The New Economics of Roping for a Living
We’re in uncharted economic territory right now. Roping has never been an easy way to make a living. But I think we’ve taken affordable fuel for granted for a long time, and now those days are gone. When we first started rodeoing, the high-end truck was a Chevy two-seater 454 dually that got four miles to the gallon. When we weren’t driving, we slept in the back seat of the truck going down the road, then went and got a hotel after we put our horses up. Then it was the Dodge diesel, because diesel was cheaper, and we had Capri campers on the back. We rodeoed for years in a camper, and it was nice to put the horses up and go right to bed. It was tight quarters, and there was no toilet or storage. But you had a bed and a shower, and didn’t have to spend an hour finding a room. In the last few years, they started building the living quarters trailers. What a luxury. It’s kind of like home away from home. We have generators for microwaves and TVs, and there’s room for everything you need. In the camper days, very few guys took their families with them. The living quarters trailers made it possible for more families to get in and go. Lots of guys took their families, you had some privacy, and it was affordable. There was always the cost of fuel, but you could justify it.
Team roping is a team event, so lots of times you take your partner with you. You’re basically married to someone when you’re in the same rig and around each other 24/7. Most guys who rope together get along great. But no matter how much you like each other, sometimes you need a break. And these economic times are making it tough to do.
Some guys have drivers who help with all kinds of things, from driving to helping with the horses and whatever else. You can perform better, because it splits the driving up, so there are three of you instead of two. If you have to fly off to a rodeo, the driver can stay there, take care of the horses and meet you at another spot. But that’s another added expense against your income.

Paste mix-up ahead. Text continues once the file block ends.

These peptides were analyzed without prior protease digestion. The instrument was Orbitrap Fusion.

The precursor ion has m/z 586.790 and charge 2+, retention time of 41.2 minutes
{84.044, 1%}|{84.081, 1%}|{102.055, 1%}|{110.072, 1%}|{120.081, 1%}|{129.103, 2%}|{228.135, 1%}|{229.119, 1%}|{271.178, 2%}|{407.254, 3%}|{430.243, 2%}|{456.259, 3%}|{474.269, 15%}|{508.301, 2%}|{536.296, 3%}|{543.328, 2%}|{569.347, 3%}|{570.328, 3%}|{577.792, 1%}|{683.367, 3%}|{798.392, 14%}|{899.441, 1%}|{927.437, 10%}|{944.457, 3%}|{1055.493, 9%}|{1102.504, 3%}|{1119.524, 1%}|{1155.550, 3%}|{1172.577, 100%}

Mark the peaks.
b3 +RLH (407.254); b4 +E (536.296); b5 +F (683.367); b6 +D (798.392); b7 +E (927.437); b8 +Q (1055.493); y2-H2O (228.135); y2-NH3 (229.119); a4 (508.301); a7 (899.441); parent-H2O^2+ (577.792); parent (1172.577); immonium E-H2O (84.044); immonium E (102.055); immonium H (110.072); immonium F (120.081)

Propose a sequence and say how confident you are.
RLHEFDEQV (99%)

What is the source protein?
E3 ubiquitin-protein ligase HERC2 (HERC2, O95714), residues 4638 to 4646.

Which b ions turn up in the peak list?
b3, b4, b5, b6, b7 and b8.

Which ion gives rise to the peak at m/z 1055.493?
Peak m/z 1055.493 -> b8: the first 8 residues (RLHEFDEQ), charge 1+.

During some runs of rodeos, like the Fourth of July, we buddy with another team so we have more rigs on the road. It makes it more cost-effective, and we have two sets of horses out there. Clay and I buddied with David (Key) and Kory (Koontz) some this year. It’s a lot more cost-effective to split the expenses four ways than two.
The living quarters trailers we travel in these days are nice, but even they don’t accommodate four guys and a driver very well. When we have two teams in a rig like that, one guy drives, two guys sit up front and talk to him, and two guys get in the trailer and sleep or watch TV. With today’s semi trucks, one of the guys up front can get in the sleeper and lay down.
In any business, it’s all about the economics. We’re in a time in this country where we have to economize. The golden rule in any business is not to spend more than you make. Putting four guys in one truck makes $5 diesel a buck and a quarter. But it’s pretty tight quarters. If you don’t win anything in two or three weeks, it’s a big hit. If you’re going to four rodeos a week, it costs about $2,000 a week for your fuel and fees alone. So it costs $10,000 or $12,000 a month to stay on the road, bare minimum.
Bottom line, you have to be winning. The teams have dropped off by a third or more. We’re getting 40-some teams at the fall rodeos, which is down. Only about the top 20 teams are out here at the end, along with 20-25 circuit teams. There are usually 60 or 70 teams, so the economy has definitely made a difference. With fewer teams there’s less money to be won, and your expenses are higher. This economy is affecting everybody. Feed’s higher and fuel prices are way up there. Everybody’s tightening their belts. In the 25 years that I’ve rodeoed, there were times when things were high. But you didn’t really think about it. It’s all about adapting in anything you do. You have to create different angles, and do whatever it takes. The sun’s still going to rise in the morning and go down in the evening. You have to step back and figure out a way to make it work. We’re in different economic times now, so you have to make some adjustments.